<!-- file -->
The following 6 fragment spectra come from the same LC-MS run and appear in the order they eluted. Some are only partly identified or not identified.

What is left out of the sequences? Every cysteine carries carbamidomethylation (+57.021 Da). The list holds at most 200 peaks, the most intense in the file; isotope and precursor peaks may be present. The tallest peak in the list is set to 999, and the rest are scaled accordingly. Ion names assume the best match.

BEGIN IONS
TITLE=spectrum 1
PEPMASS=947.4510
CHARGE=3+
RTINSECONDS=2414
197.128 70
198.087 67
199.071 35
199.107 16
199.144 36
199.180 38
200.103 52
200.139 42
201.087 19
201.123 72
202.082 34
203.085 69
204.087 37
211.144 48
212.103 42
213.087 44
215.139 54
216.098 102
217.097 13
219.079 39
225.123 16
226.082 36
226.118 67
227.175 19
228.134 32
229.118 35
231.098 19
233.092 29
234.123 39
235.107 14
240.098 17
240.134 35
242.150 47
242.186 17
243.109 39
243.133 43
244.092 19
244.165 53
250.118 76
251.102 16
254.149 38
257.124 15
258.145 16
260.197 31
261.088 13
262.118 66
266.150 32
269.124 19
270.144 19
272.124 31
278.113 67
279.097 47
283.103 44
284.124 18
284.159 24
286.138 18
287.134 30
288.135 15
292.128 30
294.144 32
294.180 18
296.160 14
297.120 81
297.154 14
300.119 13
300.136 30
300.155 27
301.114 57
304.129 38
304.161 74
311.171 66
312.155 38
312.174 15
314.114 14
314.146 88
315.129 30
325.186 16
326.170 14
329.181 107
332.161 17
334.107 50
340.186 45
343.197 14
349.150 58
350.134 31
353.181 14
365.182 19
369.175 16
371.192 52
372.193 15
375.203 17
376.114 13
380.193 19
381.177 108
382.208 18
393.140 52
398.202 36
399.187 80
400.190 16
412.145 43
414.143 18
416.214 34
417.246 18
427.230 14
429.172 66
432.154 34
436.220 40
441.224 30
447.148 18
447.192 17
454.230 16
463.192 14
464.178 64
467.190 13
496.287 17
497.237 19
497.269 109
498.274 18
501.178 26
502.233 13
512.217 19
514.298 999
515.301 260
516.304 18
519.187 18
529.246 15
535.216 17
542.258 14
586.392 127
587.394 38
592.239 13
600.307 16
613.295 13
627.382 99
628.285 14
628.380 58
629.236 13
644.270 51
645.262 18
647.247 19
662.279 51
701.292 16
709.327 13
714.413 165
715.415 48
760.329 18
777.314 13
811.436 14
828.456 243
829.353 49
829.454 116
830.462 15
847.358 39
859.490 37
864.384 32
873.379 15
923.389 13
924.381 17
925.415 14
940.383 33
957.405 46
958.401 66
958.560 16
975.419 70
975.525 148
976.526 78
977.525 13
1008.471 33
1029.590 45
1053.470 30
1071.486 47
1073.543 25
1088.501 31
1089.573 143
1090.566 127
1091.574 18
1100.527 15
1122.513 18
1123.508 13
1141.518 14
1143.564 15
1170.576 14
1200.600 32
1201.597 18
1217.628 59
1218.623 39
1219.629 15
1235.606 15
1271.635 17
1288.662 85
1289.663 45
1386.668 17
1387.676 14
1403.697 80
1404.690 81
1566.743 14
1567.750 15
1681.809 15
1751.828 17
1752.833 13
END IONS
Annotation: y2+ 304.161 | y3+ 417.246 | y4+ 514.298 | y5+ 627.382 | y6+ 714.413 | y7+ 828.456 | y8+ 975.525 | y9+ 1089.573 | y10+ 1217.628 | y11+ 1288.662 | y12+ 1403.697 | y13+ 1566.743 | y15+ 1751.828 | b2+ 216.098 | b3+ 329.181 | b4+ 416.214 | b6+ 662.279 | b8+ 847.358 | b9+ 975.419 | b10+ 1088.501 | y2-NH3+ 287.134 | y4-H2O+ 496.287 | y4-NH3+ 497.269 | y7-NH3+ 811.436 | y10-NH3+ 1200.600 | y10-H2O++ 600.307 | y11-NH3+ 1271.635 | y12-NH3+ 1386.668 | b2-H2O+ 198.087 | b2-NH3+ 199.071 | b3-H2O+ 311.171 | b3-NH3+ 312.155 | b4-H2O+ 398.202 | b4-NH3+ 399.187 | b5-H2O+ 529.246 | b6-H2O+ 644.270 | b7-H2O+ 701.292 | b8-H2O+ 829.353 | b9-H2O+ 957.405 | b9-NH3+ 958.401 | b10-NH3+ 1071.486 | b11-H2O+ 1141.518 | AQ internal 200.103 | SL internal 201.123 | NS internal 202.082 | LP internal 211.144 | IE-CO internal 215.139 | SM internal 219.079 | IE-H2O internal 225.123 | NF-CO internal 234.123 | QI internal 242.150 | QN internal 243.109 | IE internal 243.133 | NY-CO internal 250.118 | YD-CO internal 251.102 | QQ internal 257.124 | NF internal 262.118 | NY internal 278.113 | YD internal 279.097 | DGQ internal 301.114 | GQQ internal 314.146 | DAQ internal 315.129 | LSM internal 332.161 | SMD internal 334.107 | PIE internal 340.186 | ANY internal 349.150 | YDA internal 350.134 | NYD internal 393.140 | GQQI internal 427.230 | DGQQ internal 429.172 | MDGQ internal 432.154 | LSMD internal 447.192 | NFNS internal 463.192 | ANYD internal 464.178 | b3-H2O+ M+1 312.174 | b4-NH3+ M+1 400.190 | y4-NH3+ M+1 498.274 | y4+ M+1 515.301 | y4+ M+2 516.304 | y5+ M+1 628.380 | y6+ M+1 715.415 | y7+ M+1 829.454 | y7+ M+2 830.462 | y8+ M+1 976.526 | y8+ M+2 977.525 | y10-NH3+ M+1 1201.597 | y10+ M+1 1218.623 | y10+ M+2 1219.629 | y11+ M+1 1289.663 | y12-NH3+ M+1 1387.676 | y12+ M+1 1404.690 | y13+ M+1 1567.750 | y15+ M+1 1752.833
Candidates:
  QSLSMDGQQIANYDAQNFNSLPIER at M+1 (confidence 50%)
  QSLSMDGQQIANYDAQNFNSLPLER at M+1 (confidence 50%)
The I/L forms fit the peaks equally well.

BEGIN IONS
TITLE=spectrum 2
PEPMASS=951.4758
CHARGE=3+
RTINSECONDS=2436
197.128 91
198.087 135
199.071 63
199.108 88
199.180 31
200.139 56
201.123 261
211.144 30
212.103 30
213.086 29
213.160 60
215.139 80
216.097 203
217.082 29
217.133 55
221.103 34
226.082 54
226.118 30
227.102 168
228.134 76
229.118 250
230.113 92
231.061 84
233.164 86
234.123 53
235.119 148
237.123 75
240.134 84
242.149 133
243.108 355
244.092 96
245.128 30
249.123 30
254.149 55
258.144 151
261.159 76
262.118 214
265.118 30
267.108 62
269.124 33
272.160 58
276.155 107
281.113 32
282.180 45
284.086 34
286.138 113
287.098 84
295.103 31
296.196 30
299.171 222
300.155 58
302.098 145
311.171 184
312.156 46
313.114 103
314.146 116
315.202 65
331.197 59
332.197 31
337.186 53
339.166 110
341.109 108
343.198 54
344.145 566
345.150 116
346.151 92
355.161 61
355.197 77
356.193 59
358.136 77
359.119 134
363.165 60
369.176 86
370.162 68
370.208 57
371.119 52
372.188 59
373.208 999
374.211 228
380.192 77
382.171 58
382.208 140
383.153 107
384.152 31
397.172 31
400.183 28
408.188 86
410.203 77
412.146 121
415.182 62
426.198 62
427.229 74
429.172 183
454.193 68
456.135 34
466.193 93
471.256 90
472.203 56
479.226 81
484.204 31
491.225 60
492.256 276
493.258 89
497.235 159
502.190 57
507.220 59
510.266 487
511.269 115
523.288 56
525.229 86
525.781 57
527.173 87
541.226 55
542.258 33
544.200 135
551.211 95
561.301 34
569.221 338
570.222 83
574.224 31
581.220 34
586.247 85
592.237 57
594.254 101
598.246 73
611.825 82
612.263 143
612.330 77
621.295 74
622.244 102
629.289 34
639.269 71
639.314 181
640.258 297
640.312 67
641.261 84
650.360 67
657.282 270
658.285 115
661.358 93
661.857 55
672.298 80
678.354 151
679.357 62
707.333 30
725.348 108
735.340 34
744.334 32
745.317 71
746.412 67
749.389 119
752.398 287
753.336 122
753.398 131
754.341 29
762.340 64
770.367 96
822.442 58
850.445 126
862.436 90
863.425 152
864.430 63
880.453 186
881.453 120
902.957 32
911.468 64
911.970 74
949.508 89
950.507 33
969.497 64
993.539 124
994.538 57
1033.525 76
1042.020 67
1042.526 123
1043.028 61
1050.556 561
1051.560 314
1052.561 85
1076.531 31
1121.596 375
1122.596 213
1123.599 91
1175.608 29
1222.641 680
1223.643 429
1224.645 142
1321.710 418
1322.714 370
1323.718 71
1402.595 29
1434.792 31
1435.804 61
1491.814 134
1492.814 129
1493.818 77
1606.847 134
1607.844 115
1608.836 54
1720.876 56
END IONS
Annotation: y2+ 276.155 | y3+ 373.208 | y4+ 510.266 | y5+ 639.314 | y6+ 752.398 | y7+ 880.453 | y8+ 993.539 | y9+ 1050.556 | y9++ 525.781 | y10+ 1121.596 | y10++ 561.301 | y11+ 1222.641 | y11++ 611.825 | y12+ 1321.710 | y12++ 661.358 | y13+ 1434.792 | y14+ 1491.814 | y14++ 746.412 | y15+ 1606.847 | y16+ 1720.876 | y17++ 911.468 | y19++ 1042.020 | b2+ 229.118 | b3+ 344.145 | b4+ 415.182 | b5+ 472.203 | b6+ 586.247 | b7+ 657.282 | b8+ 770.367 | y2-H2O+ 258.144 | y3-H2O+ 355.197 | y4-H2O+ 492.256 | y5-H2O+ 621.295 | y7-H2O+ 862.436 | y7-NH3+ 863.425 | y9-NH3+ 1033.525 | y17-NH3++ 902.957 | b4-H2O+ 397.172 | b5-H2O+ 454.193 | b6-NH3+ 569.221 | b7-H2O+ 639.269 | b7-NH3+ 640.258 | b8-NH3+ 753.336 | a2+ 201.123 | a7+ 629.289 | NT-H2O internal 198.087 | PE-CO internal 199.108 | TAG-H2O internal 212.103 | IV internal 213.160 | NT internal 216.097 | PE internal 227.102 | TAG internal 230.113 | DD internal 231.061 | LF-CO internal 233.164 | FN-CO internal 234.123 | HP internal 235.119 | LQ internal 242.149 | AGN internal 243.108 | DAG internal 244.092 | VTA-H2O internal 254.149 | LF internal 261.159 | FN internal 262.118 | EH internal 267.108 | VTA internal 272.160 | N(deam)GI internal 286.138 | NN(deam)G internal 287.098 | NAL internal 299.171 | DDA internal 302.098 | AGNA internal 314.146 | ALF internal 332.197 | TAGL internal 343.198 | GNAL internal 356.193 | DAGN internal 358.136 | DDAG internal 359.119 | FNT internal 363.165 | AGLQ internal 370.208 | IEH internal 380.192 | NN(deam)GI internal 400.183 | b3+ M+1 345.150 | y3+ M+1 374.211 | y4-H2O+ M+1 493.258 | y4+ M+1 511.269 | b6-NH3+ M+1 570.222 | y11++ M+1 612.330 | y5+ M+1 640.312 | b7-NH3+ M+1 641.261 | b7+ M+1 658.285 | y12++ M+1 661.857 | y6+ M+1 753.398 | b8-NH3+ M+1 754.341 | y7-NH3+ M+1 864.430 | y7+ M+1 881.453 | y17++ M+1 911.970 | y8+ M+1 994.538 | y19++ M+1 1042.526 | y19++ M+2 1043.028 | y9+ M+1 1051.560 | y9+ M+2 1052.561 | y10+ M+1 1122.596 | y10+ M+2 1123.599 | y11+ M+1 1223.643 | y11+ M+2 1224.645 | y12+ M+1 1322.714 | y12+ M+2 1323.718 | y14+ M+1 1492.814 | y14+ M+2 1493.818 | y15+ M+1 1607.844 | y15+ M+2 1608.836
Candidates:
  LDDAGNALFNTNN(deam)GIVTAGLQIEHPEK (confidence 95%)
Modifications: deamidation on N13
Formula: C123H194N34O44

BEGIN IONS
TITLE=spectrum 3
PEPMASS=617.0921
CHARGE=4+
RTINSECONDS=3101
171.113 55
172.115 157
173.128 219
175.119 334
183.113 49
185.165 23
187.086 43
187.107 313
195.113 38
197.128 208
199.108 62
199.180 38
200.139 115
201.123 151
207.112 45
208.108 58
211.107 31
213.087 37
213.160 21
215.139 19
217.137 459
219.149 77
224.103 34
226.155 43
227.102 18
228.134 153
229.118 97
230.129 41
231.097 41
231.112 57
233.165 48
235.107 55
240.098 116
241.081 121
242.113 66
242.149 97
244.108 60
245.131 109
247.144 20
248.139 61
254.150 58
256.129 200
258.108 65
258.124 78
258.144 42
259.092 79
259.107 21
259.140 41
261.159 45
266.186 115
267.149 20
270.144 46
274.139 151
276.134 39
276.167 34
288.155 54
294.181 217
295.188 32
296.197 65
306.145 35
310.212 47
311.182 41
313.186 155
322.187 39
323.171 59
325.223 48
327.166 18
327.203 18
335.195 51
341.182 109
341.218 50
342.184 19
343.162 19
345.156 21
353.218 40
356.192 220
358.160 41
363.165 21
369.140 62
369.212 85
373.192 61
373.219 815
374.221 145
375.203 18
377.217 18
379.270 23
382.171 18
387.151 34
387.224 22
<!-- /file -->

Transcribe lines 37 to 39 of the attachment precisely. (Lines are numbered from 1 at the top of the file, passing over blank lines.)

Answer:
235.107 14
240.098 17
240.134 35